• A comprehensive, independent assessment of your overall system for investigating deviations, discrepancies, complaints, out-of-specification results, and failures. Provide a detailed action plan to remediate this system. Your action plan should include, but not be limited to, significant improvements in investigation competencies, scope determination, root cause evaluation, CAPA effectiveness, quality unit oversight, and written procedures. Address how your firm will ensure all phases of investigations are appropriately conducted.
  • A detailed description of the degree of involvement of quality assurance (QA) staff in evaluation, oversight, performance, and guiding of the content and depth of your investigations. Among other things, explain whether quality assurance plays a lead role throughout each investigation or only at certain specified intervals. Also explain the role and authority of the QA function in assuring appropriate root cause determinations and identification of an effective CAPA plan.
  • A retrospective evaluation by a qualified third party of investigations and failure modes related to the capability of your aseptic processing operation to robustly produce sterile drugs, including, but not be limited to:

  o  All media fill contamination events, and all sterility positives, since January 1, 2019,regardless of whether the batch was shipped to the United States.
  o  Identification of all potential failure modes associated with these media fill and sterility positives.
  o  A detailed evaluation and description of each aseptic connection and operation made down stream of the (b)(4), including, but not limited to, the manipulations at sampling ports in the product flow pathway (b)(4).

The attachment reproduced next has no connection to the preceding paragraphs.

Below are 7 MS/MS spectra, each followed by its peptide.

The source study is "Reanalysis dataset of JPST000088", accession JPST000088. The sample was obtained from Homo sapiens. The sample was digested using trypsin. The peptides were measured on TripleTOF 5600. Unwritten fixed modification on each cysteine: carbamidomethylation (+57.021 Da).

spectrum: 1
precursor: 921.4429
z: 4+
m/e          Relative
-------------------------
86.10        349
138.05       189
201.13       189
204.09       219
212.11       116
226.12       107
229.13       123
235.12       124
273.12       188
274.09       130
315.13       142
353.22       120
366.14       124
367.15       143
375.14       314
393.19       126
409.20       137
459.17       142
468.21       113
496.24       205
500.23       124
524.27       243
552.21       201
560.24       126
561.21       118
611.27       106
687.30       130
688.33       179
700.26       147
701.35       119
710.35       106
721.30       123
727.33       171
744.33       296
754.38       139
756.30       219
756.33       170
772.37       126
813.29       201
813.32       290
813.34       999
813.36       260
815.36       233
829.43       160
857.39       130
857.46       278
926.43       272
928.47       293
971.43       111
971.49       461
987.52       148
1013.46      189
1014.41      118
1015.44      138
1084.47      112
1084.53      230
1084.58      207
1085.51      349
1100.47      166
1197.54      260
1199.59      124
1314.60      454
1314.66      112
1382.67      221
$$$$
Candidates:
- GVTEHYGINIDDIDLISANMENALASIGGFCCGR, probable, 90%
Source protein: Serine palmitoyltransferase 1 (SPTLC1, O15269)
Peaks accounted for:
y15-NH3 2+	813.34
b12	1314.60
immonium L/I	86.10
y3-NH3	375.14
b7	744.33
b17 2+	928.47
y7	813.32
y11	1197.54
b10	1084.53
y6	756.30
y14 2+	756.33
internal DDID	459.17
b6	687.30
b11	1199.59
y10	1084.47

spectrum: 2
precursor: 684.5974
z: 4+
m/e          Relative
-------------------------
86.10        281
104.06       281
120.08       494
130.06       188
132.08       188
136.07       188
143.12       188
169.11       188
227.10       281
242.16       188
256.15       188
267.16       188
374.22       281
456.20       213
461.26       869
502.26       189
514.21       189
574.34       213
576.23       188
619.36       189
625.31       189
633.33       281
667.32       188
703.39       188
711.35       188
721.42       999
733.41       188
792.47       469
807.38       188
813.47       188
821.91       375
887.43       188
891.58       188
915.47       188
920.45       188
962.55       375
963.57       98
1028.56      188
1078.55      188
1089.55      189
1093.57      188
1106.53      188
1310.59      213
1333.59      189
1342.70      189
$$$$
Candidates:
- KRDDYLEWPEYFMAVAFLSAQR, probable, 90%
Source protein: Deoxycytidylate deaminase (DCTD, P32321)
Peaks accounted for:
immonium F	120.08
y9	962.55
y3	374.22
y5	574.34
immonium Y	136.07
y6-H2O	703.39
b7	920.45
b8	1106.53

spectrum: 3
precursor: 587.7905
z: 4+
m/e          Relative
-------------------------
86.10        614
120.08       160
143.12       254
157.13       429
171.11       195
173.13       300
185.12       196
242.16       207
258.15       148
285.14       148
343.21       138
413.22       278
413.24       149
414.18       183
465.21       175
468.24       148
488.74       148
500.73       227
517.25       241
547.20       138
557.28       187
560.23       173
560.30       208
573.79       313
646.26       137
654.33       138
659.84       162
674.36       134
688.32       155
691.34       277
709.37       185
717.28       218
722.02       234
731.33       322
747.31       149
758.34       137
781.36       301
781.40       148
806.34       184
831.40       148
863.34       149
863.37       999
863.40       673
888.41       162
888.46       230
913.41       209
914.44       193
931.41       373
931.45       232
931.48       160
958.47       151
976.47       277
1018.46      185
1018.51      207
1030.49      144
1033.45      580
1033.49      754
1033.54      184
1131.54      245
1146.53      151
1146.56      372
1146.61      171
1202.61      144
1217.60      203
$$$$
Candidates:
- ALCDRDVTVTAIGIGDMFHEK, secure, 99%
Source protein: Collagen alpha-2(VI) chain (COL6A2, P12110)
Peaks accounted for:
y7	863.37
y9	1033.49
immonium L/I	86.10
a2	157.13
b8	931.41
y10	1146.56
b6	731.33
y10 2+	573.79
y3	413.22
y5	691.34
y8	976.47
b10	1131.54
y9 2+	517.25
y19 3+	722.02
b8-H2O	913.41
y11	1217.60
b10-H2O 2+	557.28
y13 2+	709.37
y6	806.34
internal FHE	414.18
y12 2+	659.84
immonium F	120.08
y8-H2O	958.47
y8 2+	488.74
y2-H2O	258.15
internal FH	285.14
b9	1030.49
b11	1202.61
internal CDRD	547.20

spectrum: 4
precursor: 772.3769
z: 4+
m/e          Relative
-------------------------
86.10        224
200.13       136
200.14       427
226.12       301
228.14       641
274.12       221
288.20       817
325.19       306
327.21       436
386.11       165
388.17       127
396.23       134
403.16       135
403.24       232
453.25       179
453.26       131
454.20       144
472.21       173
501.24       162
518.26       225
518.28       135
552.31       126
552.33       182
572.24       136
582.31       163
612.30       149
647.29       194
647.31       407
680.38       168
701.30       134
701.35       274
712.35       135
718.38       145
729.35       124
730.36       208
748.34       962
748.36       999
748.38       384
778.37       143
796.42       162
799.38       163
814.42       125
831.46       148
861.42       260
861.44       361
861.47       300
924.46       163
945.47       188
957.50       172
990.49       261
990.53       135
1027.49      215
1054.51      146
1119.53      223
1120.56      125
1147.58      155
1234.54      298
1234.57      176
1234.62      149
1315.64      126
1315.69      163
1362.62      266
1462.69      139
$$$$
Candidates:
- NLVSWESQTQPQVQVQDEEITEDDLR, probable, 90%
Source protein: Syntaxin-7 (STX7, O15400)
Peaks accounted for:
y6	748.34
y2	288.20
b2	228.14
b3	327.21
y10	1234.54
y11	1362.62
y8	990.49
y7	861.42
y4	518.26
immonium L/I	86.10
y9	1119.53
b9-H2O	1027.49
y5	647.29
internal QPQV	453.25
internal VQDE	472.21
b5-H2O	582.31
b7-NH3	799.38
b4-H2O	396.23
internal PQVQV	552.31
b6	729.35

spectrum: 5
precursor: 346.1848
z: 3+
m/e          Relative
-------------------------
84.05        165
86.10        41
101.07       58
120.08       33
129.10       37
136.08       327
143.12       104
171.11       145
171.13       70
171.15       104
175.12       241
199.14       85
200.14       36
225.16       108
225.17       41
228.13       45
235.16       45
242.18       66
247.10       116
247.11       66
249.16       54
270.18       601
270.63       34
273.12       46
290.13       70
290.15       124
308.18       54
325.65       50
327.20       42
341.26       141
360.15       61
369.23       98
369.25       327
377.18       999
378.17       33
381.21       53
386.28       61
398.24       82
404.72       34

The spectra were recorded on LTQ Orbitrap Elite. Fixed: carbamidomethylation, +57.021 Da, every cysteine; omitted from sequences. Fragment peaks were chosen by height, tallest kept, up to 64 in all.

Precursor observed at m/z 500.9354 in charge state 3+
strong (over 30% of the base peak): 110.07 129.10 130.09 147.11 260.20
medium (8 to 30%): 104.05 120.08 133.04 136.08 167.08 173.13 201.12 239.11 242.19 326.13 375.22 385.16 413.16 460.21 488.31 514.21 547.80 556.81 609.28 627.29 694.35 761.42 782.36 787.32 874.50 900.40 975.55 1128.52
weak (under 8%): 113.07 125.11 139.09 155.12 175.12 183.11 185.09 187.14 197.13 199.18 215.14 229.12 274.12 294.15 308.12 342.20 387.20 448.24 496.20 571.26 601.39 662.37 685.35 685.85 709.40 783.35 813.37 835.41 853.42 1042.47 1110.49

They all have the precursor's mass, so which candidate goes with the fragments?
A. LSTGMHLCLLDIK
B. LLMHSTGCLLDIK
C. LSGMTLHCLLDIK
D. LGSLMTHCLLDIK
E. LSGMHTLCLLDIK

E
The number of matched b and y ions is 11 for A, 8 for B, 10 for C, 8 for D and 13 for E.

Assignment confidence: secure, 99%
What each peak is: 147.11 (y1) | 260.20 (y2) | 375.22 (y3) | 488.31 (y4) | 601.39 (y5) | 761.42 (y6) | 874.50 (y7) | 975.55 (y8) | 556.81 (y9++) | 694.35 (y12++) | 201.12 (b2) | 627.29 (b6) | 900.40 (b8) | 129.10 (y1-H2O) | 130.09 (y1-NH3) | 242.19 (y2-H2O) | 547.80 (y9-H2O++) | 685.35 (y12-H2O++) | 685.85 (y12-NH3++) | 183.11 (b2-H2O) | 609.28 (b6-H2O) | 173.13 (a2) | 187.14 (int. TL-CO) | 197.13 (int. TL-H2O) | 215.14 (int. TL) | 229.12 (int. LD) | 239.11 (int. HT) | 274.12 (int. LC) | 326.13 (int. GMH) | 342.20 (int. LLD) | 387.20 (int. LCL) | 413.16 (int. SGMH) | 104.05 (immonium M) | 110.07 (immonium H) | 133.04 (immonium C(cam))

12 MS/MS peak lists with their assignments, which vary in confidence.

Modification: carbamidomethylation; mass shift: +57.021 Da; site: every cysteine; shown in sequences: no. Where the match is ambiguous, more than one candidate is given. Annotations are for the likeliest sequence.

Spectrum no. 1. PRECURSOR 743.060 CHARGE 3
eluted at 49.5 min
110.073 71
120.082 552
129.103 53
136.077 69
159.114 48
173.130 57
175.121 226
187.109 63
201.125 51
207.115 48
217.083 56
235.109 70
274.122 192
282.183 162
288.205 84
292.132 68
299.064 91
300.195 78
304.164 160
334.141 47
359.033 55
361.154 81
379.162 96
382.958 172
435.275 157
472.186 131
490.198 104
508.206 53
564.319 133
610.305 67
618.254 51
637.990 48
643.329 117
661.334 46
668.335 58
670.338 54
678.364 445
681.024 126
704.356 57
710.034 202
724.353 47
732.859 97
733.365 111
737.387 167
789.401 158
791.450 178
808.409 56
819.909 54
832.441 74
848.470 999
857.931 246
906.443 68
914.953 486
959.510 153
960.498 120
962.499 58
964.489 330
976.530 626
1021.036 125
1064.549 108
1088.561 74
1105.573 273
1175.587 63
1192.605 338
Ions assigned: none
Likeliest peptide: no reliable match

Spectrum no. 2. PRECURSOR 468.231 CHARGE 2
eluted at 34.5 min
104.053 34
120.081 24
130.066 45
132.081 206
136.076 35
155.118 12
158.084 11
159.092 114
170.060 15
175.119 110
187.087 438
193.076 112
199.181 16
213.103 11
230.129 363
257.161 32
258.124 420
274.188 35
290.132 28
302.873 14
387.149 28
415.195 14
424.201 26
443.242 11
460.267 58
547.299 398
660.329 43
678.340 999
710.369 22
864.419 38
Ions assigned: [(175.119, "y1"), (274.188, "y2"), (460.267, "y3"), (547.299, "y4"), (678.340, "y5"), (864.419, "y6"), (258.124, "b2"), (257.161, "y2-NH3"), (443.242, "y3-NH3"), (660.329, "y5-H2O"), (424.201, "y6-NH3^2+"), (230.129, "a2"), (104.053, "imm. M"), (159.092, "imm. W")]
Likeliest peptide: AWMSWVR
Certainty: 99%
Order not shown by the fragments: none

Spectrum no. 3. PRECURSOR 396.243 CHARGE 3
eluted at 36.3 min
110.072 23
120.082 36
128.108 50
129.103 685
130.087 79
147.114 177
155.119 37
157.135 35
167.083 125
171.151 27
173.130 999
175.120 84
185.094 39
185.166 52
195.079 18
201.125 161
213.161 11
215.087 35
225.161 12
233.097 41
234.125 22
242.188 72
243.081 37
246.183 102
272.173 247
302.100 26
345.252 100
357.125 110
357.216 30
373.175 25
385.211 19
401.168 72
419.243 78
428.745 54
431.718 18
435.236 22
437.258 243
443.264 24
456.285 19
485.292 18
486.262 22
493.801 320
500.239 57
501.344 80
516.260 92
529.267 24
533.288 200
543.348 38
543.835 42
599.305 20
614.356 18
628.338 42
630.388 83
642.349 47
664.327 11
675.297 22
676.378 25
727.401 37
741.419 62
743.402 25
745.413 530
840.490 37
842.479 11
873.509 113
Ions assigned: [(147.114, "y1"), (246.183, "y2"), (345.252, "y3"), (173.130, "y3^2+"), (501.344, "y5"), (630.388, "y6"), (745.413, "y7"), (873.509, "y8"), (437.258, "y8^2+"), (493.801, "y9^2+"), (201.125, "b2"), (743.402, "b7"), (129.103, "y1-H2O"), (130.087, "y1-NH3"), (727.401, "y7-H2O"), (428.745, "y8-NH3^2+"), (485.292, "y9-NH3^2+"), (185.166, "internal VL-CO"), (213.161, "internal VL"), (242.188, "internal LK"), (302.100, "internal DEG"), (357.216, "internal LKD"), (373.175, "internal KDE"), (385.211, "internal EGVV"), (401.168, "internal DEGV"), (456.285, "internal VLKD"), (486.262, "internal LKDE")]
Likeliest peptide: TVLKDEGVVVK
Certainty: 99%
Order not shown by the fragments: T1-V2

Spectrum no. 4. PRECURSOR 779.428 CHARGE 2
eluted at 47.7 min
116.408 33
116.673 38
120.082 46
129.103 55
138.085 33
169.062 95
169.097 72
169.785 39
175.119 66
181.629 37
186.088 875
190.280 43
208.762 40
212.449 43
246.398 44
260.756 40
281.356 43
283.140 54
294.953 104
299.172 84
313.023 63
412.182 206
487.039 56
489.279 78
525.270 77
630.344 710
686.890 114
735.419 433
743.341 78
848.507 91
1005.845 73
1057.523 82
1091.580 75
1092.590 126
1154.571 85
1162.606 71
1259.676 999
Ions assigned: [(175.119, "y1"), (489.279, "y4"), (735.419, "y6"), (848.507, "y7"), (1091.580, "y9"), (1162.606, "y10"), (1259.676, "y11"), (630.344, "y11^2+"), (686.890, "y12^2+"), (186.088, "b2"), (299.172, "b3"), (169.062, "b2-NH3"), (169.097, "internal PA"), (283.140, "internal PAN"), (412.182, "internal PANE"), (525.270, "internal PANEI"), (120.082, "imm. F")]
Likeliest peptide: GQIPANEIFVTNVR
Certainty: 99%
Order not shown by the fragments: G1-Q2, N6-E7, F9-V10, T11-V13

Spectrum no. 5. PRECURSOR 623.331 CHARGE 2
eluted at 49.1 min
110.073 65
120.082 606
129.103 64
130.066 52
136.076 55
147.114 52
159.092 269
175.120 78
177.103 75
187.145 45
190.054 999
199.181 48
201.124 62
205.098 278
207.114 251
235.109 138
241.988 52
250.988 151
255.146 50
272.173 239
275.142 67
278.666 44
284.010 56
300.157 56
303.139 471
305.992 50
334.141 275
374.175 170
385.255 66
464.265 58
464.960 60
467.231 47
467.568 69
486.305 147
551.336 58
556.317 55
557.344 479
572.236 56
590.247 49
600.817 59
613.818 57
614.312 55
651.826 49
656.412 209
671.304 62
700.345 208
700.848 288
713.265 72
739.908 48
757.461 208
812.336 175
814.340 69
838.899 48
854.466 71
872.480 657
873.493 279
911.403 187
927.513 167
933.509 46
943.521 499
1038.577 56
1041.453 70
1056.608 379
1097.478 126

o  A comparison of your aseptic manufacturing process to the process simulation protocol to identify areas in which media fills may be improved to simulate actual operations more accurately.
  o  Media fill criteria used by your firm, and adequacy of provisions to ensure thorough investigation of any contamination.
  o  All changes implemented to your aseptic operations in response to any aseptic process simulation incidents and sterility failures since 2019, including an evaluation of their adequacy and sufficiency, and a risk assessment of any distributed product affected by deficient aseptic processing operations that occurred during this period.
  o  Your plan to ensure appropriate aseptic practices and cleanroom behavior during production. Include steps to ensure routine and effective supervisory oversight for all production batches. Also, describe the frequency of quality unit oversight (e.g., audit) during aseptic processing and its support operations.

  • A thorough retrospective review and risk assessment that evaluates how poor aseptic technique and cleanroom behavior may have affected the quality and sterility of your drugs.
  • An independent review of the validity and robustness of your equipment parts sterilizationcycles. This review should include:

  o  A comprehensive assessment, including load configurations, pre-assembled parts, (b)(4), biological indicator placement in worst-case locations, correlation of heat and biological kill, and other factors.

  o  A thorough evaluation of the ability of the vegetative microbes, named in your April 2021, media fill investigation to survive the (b)(4) sterilization cycle used for equipment parts. The review should also re-evaluate whether vegetative microbes may have been introduced to that media fill through other routes of contamination.